It was another road trip weekend for us when we headed north to restock our coffee supply and hopefully pick our own strawberries.
In Okinawa City, our usual coffee place is Good Company Coffee House, but we have also heard about Hiro's Coffee Farm. Hiro (the owner) grows his own coffee plants here and roasts and sells his product to the public. What a funky place to hang out and you can imagine the coffee aroma is amazing! (Think Hawaiian trailer park, sort of) As soon as we got out of the car, we were greeted by chickens and Christmas reindeer with lights blinking on and off.
Rather than seating us with the slew of other Japanese tourists, they gave us our own special little camper shack...
The inside was all decorated out with coffee bags on the ceilings -
and coffee beans on the floor-
each table had its own coffee pot warmer
After fueling up, we went hunting for fresh strawberries. We heard a rumor that a farm existed nearby.
After driving around and not seeing any signs, we were about to give up. However, we stopped at a bird sanctuary along the road near Higashi Village and hawk eye Sean happened to look at an area map and spotted the farm. We drove along a windy country road near the ocean and finally came upon it. Note: if you are in Okinawa and want directions, email us and we'll tell you how to get here.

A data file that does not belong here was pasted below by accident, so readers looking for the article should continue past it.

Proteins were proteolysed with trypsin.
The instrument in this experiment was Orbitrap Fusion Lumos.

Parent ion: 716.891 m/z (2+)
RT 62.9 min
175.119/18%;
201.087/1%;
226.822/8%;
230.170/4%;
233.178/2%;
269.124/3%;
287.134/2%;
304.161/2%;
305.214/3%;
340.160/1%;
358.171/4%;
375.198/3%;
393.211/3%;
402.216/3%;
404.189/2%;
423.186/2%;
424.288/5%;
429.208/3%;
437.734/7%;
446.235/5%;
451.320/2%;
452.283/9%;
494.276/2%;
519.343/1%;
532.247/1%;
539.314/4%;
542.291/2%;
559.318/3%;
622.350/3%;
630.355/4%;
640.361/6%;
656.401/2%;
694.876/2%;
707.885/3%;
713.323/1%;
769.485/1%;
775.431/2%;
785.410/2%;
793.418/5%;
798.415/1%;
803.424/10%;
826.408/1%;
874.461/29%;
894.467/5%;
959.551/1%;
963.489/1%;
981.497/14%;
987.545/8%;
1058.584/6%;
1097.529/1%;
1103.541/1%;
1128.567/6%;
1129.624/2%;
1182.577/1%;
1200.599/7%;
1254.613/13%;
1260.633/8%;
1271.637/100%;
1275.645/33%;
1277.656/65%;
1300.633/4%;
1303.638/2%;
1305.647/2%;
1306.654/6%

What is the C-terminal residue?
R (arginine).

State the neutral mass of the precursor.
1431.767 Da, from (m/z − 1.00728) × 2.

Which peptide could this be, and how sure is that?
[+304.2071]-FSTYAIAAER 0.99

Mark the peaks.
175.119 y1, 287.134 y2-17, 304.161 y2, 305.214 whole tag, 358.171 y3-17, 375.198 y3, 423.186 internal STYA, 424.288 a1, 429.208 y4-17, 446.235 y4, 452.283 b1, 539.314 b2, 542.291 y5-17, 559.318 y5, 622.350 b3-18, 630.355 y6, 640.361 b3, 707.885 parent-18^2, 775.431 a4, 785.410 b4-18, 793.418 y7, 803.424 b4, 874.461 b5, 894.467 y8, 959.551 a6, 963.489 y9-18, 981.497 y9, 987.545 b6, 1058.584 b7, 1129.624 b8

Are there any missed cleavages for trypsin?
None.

I never thought of strawberry patches and greenhouses so close to the ocean...
In any case, we got there as they were closing and the cost for picking was a little high for us (about $15/person for 20 minutes), so we opted to buy a carton to take home. The farmer asked us to wait about 10 minutes while he picked them for us and then came back with the most perfect beautiful and juicy berries. So worth the effort to come here. We even wanted to buy more, but felt a tad guilty that he'd have to go in there and pick for us all over again.
Feeling successful on both counts of coffee and strawberries, we headed back home. On the drive, we talked about how we kind of forget sometimes that we're in a completely different country. Many days, major aspects of living here don't seem quite so foreign to us. I mean, we feel like we live in little America often, being so closely associated with the bases and other expats. We can get almost anything we want from home and even eat at A&W Rootbeer if we get that craving...
and then we came upon the most bizarre sight on the road and had to back up the car to check it out-- spinning squid! Never saw that before in the states.